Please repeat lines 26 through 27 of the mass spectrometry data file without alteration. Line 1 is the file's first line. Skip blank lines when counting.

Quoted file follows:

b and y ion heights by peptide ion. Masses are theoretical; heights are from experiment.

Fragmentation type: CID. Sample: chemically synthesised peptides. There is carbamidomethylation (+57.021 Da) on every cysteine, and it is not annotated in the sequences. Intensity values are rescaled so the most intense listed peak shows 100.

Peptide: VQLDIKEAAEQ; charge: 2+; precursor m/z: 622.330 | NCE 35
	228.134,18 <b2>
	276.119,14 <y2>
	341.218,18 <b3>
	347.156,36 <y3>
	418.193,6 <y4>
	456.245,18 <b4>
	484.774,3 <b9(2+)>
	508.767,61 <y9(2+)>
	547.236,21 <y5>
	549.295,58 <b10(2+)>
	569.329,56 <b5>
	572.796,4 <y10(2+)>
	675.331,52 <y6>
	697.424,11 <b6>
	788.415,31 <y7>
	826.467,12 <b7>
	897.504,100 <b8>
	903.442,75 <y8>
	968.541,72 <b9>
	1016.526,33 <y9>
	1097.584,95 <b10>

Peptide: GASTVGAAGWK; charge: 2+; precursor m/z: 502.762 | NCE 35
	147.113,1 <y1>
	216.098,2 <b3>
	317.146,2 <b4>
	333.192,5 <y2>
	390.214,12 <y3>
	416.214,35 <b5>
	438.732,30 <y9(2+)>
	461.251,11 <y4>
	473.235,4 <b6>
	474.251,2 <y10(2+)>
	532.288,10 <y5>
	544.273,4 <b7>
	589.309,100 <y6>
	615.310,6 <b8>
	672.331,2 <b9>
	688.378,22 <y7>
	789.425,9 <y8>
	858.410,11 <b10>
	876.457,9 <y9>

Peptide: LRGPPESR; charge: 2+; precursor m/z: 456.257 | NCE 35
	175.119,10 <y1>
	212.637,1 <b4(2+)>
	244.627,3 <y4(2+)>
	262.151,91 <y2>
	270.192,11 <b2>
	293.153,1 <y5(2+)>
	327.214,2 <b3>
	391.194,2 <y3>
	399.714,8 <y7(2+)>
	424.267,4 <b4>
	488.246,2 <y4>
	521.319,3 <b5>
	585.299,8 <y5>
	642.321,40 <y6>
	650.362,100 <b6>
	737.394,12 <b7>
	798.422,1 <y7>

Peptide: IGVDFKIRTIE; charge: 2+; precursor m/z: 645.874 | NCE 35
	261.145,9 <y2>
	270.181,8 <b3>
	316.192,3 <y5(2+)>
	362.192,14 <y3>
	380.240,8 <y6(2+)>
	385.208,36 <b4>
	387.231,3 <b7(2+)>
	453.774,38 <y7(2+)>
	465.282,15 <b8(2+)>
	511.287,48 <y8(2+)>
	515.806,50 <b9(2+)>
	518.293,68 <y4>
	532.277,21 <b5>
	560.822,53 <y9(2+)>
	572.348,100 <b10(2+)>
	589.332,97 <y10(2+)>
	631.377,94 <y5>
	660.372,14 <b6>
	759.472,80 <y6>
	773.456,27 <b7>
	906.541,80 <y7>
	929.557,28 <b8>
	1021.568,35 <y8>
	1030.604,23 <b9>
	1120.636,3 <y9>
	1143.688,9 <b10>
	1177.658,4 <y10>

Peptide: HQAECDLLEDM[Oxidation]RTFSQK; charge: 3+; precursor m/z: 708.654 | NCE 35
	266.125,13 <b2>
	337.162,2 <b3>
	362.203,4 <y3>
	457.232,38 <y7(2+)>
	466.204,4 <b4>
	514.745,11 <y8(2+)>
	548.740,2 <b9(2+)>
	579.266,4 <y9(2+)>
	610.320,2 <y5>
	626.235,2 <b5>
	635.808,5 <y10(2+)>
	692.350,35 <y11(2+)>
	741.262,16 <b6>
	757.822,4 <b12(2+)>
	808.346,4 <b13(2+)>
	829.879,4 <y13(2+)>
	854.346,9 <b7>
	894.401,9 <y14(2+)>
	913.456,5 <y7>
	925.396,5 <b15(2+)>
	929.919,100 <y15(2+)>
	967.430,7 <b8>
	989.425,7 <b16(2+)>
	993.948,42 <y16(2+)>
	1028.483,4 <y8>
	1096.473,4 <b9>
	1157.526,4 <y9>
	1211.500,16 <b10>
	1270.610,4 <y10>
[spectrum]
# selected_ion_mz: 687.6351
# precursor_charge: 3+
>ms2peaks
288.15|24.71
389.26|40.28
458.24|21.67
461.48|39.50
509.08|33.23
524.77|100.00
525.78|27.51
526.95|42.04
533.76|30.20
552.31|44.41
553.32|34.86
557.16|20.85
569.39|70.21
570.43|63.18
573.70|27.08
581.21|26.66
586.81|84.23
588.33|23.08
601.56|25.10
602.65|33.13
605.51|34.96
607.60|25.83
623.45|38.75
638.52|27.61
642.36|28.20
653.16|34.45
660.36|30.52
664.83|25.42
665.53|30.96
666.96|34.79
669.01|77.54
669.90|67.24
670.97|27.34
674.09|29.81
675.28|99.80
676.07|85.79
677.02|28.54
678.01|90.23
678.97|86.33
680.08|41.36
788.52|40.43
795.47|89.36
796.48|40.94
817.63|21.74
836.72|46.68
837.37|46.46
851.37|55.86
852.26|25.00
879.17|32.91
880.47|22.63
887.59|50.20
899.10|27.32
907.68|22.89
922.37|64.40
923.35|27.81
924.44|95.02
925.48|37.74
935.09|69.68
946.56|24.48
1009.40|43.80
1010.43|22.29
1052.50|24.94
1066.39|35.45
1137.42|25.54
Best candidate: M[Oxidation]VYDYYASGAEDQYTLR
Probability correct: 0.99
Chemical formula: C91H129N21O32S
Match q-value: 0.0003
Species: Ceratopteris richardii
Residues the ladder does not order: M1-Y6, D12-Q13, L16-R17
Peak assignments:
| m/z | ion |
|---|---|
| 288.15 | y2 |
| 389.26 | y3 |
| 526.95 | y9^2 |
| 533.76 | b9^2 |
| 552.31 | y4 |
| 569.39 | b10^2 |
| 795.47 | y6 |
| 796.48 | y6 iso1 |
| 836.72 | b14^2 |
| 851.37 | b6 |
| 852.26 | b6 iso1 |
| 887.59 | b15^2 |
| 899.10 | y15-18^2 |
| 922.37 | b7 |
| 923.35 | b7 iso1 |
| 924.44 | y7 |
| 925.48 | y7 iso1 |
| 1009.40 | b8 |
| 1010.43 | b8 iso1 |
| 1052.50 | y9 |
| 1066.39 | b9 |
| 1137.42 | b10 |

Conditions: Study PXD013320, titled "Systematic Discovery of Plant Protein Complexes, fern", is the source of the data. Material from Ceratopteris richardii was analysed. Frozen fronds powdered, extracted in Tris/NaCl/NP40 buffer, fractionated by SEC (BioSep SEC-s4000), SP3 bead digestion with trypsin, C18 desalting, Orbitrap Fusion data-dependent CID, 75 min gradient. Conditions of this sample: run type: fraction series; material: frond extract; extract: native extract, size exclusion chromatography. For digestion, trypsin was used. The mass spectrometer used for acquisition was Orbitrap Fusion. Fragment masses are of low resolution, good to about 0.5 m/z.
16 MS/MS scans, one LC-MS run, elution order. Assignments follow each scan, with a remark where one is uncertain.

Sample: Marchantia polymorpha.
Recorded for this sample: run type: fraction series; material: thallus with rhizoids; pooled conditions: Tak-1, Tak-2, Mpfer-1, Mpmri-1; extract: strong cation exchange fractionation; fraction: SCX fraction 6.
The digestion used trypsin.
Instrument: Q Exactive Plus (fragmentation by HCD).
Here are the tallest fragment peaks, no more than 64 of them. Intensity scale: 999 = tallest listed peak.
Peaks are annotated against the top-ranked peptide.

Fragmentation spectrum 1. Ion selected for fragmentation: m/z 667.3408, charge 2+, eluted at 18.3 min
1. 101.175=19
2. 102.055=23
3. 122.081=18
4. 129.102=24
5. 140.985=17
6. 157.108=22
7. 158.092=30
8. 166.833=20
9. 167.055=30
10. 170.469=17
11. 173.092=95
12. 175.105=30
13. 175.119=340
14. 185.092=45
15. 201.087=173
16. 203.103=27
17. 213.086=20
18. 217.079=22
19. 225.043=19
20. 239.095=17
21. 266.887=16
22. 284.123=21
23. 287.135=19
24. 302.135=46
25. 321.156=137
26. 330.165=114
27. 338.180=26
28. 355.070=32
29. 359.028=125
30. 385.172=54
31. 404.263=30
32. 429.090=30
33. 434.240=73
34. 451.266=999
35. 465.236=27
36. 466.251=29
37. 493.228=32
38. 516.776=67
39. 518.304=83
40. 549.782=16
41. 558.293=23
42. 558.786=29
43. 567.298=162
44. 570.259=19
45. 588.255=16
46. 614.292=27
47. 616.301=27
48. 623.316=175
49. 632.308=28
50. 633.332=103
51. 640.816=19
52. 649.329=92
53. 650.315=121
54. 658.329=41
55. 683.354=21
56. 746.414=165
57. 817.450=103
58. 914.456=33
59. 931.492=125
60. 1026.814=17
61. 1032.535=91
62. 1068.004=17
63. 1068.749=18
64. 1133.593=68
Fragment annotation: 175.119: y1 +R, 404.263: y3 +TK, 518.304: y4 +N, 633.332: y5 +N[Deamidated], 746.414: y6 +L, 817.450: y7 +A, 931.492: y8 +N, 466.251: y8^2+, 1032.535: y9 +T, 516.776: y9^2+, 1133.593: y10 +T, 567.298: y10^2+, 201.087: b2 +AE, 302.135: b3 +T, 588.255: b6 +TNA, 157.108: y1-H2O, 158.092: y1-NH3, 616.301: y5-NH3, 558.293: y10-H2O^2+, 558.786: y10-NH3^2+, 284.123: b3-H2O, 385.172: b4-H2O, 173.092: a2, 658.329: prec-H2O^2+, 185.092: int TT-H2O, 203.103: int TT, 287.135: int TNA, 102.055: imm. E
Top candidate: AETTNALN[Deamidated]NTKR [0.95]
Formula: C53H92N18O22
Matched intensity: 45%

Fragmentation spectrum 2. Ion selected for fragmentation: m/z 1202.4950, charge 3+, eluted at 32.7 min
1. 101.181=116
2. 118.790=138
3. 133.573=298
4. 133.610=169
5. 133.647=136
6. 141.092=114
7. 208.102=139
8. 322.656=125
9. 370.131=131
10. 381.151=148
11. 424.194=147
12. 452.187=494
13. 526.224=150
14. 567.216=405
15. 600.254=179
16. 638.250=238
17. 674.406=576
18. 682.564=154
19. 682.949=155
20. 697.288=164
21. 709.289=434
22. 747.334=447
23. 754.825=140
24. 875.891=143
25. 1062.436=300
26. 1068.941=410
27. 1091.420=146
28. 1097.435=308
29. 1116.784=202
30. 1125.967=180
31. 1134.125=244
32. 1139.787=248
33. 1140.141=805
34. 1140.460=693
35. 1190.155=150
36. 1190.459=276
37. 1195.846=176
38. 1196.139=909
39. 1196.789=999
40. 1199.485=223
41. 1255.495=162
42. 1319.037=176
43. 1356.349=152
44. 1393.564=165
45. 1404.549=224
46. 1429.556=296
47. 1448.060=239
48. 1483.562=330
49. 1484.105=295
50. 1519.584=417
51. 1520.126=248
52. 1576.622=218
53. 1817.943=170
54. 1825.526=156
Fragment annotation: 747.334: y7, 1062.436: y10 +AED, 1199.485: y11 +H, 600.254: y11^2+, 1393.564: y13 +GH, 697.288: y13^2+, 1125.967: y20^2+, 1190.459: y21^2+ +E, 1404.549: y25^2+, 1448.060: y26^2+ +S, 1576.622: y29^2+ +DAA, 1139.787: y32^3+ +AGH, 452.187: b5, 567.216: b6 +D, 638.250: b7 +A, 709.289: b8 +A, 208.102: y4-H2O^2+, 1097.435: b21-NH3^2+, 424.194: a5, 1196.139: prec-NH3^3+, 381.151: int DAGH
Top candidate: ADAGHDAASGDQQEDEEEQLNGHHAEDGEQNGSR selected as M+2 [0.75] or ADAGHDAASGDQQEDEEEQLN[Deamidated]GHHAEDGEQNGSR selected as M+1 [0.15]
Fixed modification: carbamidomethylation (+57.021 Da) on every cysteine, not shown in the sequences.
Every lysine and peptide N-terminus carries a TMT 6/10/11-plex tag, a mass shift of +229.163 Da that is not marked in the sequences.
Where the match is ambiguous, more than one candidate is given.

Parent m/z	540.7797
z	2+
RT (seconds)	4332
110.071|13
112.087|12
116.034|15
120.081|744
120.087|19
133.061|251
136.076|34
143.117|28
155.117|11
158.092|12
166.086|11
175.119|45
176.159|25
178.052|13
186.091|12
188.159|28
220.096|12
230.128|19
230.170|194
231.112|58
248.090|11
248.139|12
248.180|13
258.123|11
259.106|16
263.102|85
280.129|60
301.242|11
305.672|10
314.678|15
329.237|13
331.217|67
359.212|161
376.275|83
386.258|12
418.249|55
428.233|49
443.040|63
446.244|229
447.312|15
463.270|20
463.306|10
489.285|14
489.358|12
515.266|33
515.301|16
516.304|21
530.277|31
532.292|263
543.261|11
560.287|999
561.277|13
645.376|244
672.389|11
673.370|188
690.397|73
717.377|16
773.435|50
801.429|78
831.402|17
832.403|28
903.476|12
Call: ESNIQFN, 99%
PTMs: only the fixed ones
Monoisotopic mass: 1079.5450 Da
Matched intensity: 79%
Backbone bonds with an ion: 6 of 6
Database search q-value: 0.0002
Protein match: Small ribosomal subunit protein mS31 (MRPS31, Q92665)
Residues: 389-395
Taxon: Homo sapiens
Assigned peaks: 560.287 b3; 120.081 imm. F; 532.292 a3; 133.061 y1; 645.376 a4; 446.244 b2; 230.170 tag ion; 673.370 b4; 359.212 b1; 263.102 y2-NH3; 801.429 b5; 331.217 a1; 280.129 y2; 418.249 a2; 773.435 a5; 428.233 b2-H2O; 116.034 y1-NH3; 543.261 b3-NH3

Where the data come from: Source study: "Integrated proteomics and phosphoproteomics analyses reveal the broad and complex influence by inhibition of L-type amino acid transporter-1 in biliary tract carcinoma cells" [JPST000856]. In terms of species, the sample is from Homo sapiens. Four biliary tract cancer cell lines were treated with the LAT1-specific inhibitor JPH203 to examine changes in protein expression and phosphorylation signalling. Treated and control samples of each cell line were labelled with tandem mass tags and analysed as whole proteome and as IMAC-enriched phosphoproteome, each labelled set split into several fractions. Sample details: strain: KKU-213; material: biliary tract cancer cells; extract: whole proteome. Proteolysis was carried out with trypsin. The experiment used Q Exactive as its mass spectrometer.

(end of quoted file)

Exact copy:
	147.113,1 <y1>
	216.098,2 <b3>